It is actually a tough call. I have Sigma 10-20 and like it, great to use with my expensive (>100$) super-dense ND filter B+W ND110, but the newer 8-16mm is better optically (3 and 4 stars from photozone.de for 10-20 and 8-16, respectively), and is much wider. IMAGE LINK: http://www.flickr.com/photos/syamastro/4971058777/ A way to oblivion
Recently, I haven't been using the ND filter much with 10-20 - I think because as my landscape shooting skills improve, I make an extra effort to do the shooting at the right time (usually around sunset and sunrise) when ND110 filter is not needed. I now consider the ND110 as a "lazy photographer substitute for proper landscape shooting". But even at sunset/sunrise, there is usually too much light to get long exposures (>30s) without a filter; ideally one would need something like ND8. So 10-20 still could be the better choice for landscape photographers.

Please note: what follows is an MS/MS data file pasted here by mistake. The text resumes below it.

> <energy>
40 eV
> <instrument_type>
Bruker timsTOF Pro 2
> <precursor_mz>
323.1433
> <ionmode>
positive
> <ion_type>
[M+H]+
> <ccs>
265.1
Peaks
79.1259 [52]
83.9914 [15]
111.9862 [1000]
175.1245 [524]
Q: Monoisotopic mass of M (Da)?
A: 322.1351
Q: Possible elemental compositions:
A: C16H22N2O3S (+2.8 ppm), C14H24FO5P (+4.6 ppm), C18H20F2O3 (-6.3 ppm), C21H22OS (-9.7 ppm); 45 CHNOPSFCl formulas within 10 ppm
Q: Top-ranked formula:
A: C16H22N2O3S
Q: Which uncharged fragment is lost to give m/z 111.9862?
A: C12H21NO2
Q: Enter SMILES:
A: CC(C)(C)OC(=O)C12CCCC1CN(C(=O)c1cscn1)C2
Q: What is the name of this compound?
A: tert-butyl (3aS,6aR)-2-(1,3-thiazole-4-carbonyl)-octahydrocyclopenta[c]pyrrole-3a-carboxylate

Simply compare the shots of comparable objects (piers in lake Ontario), first done with Sigma 10-20 in the "lazy" way (ND110 filter; day time), and "proper" way (sunset, light filter, ND4):
, on FlickrIMAGE LINK: http://www.flickr.com/photos/syamastro/7756241442/ Golden hour reflections
, on Flickr
(BTW, the second shot was not even made with UWA - I used my Sigma 17-50 at 17mm).
Now, as I looked closer at photozone.de resolution numbers for both lenses, I am not even sure if 8-16 is indeed better. It is definitely better wide open - but how often will you use it wide open? For landscape purposes, I find myself using f/11 most of the time, and according to photozone, both lenses have comparable resolution at this aperture (both are in the "very good" territory; BTW, the Canon's 10-22 is worse at f/11 and 10mm than both Sigmas - it is mostly in "good" territory).
And my feeling is 8mm will be simply too wide for me - the near vs. far will be so much exaggerated, that it would be pretty hard to find a good setting for a nice 8mm landscape shot. When dealing with such extreme angles of view, I'd rather use my Samyang 8mm fisheye (gives even wider angle than Sigma's 8mm, because of the fisheye projection; and actually distorts shapes much less than rectilinear 8mm lens, which dramatically stretches objects near the frame edges).